While Americans commemorate Sept. 11 by putting aside differences, Spaniards mark the day by letting divisions flare.
Sept. 11 is Catalonia’s National Day, when the 7-million-strong semi-autonomous community commemorates the anniversary of their defeat by Spanish troops in 1714, which ended Catalan independence.
Thousands of protesters plan to take to the streets Tuesday evening in Barcelona, the largest city within Catalonia, urging independence for the territory. This year, the annual demonstrations promise to be even larger than in the past, as frustrations over unemployment and the ongoing recession have escalated tensions with Spain.
Many also took to Twitter, where the hashtag “#freedomforcatalonia” was trending in Barcelona:
Catalonia deserves to be a new state in the European Union for thousand of reasons.The most important: people want it. #freedomforcatalonia— Jesús Pastor ||*|| (@jesuspastorGI) September 10, 2012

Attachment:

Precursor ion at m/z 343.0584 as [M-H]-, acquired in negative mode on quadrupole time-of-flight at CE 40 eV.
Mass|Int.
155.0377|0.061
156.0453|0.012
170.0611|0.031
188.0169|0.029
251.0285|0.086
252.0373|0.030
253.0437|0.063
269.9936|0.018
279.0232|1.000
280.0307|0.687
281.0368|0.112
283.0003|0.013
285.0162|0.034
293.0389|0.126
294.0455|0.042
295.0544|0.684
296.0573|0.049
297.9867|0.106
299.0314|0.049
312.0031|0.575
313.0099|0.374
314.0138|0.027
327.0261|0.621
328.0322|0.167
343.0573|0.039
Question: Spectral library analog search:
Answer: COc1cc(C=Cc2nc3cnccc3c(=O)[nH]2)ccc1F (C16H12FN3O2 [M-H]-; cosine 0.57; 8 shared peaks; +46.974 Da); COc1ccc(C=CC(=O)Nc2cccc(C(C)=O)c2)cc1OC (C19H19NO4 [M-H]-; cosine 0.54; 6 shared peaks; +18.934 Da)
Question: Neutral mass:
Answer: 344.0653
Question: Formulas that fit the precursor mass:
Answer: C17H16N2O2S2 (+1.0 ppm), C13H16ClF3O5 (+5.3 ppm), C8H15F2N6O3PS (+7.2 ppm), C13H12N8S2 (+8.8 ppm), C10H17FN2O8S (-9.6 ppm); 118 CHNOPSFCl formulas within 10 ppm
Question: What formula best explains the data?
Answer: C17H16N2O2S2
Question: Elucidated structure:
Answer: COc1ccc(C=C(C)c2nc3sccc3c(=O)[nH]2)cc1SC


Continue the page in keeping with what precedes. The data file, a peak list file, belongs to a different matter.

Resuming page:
Others posted pro-Catalan images to Instagram and other services, prominently displaying the region’s red and yellow striped flag:
The separatism stems in part from the perception among Catalans that they pay more than their fair share of taxes to Spain’s central government than they receive back in services.
“Economists calculate that Catalans pay 12 billion euros more in taxes per year to Madrid than they receive back for services like schools and hospitals,” Reuters reports.
The Web site espolimetre.cat (or “Theft meter”) purports to show the “fiscal transfer” between Catalonia and Spain. Earlier this spring, Catalans began a social-media campaign to protest toll roads, vowing, “#novullpagar — “I won’t pay.”
On Friday, the Catalan regional government gave the green light to a $6-billion hotel-casino complex near Barcelona in an attempt to boost tourism, Reuters reported.
Support for independence in the region now runs as high as 51 percent by some polls, the Guardian reports, the highest in years.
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